MiaMia launches, countdown to certain death may commence

MiaMia launches, countdown to certain death may commence

Here’s a new startup likely to implode sooner or later: MiaMia, a service that aims to leverage computational linguistics, natural language processing, speech synthesis & recognition, automatic machine translation, semantic processing, and a wide range of other buzz words in order to provide users with a way to have simple questions answered by SMS or e-mail.

Hong-Kong-based MiaMia (short for “Mobile Intelligent Assistants”) is dubbed the ‘ultimate interface for mobile and internet users’ who want to receive relevant, compact answers to questions posed in their natural language, both spoken or per text message. In November, a new service will be added to the core offer called the MiaMia Email Secretary, which will enable users to dictate emails and email addresses, as well as retrieve emails and listen to emails read to the users.

Most of the answers to the questions that come in will be provided automatically by a host of servers, but fortunately human ‘knowledge assistants’ will be standing by to make sure you get the right response in seconds or minutes.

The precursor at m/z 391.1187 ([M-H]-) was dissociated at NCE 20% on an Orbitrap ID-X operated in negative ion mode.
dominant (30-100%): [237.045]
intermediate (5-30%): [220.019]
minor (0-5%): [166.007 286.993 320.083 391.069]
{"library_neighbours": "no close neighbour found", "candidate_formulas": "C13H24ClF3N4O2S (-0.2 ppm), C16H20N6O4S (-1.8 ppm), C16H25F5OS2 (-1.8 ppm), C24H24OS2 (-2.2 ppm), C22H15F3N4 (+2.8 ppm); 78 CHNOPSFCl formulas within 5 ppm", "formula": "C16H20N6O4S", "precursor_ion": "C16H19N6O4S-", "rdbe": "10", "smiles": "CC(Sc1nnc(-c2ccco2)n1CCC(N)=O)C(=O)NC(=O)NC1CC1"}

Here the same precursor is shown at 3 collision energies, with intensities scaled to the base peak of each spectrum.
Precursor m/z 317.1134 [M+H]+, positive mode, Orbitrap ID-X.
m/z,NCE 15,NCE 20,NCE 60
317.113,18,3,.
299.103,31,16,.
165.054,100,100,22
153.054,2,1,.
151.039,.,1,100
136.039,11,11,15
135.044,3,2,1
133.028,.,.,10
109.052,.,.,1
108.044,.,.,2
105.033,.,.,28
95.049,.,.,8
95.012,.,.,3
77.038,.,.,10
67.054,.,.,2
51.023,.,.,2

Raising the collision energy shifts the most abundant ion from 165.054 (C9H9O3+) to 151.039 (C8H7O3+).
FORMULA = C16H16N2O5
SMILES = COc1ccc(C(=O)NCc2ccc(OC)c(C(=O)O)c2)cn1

If this all rings a bell, you’re probably thinking of ChaCha, the dumb mobile answers service which Michael Arrington so loves to hate.

And here’s why it will most probably fail: it’s simply unscalable. Just reading this text on the MiaMia product pages makes me cringe:

That is why MiaMia® has decided to have all incoming spoken questions transcribed, in a few languages (including Chinese), by human transcribers, present in the MiaMia® call centers. Later, maybe in a few years from now, ASR will do the transcription job (based on the former logs in MiaMia® centers of all spoken-transcribed questions) mostly automatic. But for now, humans are still needed to accomplish that part of the job.

Here’s another interesting tidbit: one of the company’s founders is notorious in Belgium and in business circles worldwide. Jo Lernout is his name, and he was one of the founders of the infamous Lernout & Hauspie, a speech-recognition company established in the late eighties, which went public on NASDAQ in 1995, grew to a market cap of $10 billion and was ultimately the subject of a major fraud investigation started by a critical Wall Street Journal article, followed by a high-profile bankruptcy in 2001, an event that my home country is still licking its wounds about. The corporate scandal is often compared to the Enron affair.

Somehow, I think his latest venture holds no great future either.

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